8. Opium for the People - Daevid Allen, Planet Gong (4:26)
9. Why Do We Treat Ourselves Like We Do! - Daevid Allen (D.B. Allen) (6:52)
10. Only Make Love If You Want To - Daevid Allen (D.B. Allen) (5:33)
11. Poet for Sale - Daevid Allen (D.B. Allen) (3:28)
12. It's a Fine Air for Fliss - Daevid Allen (3:38)
13. No Other Than My Mother Is the Song - Daevid Allen (D.B. Allen) (3:39)
14. Much Too Old - Daevid Allen, New York Gong ((D.B. Allen) (2:46)
15. Strong Woman - Daevid Allen, New York Gong (D.B. Allen) (4:31)
16. Pearls - Daevid Allen (D.B. Allen)(2:41)
17. Bananareggae - Daevid Allen (D.B. Allen) (4:23)
18. Are You Ready - Daevid Allen (D.B. Allen) (3:31)

Chart & Awards info:
rateyourmusic.com - Rating 4.00 from 4 ratings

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Last edited by Musicgate on Wed Sep 08, 2010 12:22 pm; edited 1 time in total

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New York Gong - About Time - 1980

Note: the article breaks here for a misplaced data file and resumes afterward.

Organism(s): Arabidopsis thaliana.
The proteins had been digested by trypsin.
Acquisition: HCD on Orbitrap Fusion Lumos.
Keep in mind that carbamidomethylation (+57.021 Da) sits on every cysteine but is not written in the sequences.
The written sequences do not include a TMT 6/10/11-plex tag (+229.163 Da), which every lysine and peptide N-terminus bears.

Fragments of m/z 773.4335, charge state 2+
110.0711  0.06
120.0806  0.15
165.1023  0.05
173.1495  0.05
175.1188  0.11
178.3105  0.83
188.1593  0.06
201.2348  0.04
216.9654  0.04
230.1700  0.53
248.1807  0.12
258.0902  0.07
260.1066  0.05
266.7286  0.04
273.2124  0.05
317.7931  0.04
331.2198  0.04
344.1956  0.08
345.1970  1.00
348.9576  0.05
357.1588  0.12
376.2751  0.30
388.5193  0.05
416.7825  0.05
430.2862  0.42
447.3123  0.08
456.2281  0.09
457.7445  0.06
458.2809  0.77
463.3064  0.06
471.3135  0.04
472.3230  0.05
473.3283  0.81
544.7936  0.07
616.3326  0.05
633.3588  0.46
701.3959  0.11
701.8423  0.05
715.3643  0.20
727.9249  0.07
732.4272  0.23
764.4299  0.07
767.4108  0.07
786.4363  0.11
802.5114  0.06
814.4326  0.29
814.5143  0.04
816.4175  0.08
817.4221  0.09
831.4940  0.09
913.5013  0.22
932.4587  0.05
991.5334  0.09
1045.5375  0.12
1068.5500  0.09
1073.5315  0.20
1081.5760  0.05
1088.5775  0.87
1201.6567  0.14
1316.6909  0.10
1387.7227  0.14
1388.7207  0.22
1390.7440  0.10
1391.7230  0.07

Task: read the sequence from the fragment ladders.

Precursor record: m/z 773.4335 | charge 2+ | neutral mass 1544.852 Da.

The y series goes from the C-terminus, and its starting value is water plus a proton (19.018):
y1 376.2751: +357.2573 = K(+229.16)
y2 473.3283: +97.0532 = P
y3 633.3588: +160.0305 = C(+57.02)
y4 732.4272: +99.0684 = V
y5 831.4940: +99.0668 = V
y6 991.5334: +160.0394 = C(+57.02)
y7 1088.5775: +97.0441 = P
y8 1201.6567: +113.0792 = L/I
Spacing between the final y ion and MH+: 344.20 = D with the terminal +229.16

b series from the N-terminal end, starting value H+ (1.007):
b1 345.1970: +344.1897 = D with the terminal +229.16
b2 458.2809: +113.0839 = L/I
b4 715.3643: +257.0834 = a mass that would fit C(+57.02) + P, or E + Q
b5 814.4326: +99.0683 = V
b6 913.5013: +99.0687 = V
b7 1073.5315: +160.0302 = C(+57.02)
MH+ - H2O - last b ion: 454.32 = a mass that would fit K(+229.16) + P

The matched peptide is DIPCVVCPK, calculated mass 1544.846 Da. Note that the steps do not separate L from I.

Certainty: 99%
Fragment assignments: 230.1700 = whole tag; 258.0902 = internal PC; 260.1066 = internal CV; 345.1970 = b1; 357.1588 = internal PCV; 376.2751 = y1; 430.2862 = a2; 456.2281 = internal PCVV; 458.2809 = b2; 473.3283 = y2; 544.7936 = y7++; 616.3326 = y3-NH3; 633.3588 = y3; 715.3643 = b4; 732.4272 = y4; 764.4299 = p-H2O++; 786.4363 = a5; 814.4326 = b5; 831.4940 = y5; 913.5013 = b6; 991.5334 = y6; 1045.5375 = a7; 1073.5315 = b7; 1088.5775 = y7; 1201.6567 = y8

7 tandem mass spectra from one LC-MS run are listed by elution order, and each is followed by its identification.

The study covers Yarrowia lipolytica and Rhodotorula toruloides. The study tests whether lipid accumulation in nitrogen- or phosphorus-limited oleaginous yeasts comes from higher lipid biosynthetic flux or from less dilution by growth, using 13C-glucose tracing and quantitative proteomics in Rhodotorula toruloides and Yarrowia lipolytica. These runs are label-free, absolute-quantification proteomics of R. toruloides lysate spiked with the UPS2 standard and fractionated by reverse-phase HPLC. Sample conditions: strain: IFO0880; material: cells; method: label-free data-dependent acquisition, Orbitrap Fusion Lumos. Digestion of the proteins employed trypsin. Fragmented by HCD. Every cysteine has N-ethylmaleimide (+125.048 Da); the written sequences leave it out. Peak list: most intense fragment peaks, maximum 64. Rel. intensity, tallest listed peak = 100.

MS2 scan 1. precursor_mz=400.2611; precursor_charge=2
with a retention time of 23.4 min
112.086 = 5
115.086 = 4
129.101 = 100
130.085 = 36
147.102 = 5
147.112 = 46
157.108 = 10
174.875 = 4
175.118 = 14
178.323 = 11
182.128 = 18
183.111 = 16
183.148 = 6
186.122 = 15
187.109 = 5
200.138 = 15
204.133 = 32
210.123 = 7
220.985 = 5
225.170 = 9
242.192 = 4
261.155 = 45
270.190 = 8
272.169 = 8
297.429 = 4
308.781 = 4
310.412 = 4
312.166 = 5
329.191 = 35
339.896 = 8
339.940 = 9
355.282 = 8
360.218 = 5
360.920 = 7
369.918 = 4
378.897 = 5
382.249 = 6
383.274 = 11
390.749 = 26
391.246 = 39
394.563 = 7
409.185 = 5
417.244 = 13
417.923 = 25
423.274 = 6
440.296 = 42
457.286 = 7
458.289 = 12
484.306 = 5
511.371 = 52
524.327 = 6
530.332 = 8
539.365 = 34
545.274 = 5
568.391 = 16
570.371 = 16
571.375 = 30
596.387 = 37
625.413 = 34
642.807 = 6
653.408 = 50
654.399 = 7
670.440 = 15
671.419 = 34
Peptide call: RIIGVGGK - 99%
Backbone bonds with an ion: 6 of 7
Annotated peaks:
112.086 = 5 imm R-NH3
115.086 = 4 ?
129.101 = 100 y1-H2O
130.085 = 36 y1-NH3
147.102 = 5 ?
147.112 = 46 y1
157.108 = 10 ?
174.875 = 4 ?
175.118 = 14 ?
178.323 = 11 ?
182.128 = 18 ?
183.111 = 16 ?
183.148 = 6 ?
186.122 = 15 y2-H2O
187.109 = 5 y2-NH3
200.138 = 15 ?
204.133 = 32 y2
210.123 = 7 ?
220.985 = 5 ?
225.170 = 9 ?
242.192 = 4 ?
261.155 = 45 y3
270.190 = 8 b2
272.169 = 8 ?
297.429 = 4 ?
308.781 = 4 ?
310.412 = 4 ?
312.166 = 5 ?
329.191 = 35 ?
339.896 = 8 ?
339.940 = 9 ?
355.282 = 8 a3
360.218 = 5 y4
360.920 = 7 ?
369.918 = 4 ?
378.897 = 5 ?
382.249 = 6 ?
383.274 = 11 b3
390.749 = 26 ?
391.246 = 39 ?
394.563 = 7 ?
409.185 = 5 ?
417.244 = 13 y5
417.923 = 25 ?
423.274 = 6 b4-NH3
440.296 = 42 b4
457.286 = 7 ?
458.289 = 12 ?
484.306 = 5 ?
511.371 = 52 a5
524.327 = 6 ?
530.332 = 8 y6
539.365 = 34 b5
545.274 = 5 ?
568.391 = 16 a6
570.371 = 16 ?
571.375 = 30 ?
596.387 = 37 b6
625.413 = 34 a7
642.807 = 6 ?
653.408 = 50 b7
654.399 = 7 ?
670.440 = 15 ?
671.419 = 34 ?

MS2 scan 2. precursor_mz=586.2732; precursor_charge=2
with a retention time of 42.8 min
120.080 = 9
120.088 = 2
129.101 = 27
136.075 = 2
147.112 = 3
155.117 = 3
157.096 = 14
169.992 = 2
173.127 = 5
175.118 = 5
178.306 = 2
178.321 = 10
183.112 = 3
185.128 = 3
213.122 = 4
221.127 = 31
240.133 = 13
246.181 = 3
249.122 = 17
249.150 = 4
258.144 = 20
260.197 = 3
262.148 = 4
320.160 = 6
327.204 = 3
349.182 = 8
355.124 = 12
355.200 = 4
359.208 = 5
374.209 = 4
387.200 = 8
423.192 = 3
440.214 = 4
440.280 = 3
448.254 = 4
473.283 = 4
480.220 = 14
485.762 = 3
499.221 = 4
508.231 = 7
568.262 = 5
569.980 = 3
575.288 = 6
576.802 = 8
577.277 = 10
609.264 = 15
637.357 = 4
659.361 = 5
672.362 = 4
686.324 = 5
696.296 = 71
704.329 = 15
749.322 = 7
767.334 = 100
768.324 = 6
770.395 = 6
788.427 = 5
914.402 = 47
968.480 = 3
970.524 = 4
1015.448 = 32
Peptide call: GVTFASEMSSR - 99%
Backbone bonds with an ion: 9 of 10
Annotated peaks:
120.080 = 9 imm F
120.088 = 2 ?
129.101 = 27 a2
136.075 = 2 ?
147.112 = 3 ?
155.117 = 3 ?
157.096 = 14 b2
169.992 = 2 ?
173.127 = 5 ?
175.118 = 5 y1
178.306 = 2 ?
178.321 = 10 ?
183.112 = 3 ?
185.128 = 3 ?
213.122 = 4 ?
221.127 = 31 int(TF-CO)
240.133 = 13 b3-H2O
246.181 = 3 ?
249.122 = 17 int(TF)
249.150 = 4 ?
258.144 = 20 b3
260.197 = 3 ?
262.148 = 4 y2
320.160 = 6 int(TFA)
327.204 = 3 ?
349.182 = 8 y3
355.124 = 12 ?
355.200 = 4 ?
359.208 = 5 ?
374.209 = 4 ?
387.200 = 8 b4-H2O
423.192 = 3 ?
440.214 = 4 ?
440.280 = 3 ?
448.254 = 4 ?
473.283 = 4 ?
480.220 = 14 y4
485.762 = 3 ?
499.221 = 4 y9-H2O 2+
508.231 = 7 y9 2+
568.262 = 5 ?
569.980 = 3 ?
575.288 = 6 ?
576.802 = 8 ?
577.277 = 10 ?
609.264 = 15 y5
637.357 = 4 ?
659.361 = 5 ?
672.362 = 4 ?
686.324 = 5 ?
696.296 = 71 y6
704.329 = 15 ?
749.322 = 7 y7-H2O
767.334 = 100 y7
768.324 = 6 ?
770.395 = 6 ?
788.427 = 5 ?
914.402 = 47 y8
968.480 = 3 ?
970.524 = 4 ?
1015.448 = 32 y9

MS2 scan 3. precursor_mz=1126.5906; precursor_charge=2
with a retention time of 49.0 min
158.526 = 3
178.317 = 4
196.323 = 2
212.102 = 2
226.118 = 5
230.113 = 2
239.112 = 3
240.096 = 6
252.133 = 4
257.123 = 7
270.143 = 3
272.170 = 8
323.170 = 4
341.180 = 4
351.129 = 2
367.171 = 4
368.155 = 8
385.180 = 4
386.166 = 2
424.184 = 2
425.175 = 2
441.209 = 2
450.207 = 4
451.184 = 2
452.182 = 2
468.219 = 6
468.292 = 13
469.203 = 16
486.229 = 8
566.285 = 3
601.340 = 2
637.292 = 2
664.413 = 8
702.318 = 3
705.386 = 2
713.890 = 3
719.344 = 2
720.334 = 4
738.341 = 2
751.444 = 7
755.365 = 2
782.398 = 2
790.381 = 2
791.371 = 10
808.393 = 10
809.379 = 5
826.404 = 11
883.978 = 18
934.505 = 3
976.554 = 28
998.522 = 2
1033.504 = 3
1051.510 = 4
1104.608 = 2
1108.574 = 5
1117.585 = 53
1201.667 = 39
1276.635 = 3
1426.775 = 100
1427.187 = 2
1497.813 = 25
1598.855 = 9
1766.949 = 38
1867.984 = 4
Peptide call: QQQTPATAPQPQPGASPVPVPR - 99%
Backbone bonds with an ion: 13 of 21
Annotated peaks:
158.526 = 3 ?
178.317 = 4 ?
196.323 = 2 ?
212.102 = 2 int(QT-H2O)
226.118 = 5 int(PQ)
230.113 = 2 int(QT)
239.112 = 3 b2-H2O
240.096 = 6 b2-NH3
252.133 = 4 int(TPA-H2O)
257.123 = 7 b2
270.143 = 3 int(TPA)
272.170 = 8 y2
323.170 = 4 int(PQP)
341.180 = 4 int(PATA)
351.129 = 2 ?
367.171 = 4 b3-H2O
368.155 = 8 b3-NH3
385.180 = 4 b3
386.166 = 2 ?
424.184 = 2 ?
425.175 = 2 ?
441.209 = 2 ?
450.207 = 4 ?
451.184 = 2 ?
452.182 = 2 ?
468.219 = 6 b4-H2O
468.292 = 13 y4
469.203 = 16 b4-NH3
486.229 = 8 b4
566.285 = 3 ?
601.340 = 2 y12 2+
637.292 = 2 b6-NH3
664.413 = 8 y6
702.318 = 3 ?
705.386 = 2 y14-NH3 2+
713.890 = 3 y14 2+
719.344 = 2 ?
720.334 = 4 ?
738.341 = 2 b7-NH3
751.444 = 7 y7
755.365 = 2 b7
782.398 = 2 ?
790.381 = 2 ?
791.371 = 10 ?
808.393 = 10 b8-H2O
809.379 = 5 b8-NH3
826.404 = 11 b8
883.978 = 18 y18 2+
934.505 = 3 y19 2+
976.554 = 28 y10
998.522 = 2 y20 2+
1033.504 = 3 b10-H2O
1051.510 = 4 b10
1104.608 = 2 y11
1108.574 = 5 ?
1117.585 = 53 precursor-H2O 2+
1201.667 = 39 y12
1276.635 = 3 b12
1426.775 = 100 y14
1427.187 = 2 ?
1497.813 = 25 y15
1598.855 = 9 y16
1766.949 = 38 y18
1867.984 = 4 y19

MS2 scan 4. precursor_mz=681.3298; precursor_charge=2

Post by Musicgate on Sat Sep 04, 2010 12:25 am

Release Date: 1980
Label: SNAP 275 CD, Charly, 2006
Genre: Experimental Rock, Canterbury Scene

Ripped - Uploaded by: Musicgate

About performer:

About albume:


About Time is a 1979 album by Daevid Allen and New York Gong.

"Much Too Old" / "I Am A Freud" was issued as a 1979 7" single (Charly, CYS 1056), and "Jungle Window" / "Much too Old" / "Materialism" as a 1980 10" EP.

Allen also released the 1982 album Divided Alien Playbax 80 which featured tracks recorded during these sessions. A further album, Daevid Allen and the Divided Alien Clockwork Band was released in 1997 (Blueprint, BP 269) of a live performance from the Squat Theatre, New York, August 1980 which featured tape loops from the Divided Alien Playbax 80 album. The Daevid Allen 1983 Alien in New York EP (Charly Records, CYZ 10) featured two tracks which were also based on tapes loops from these sessions.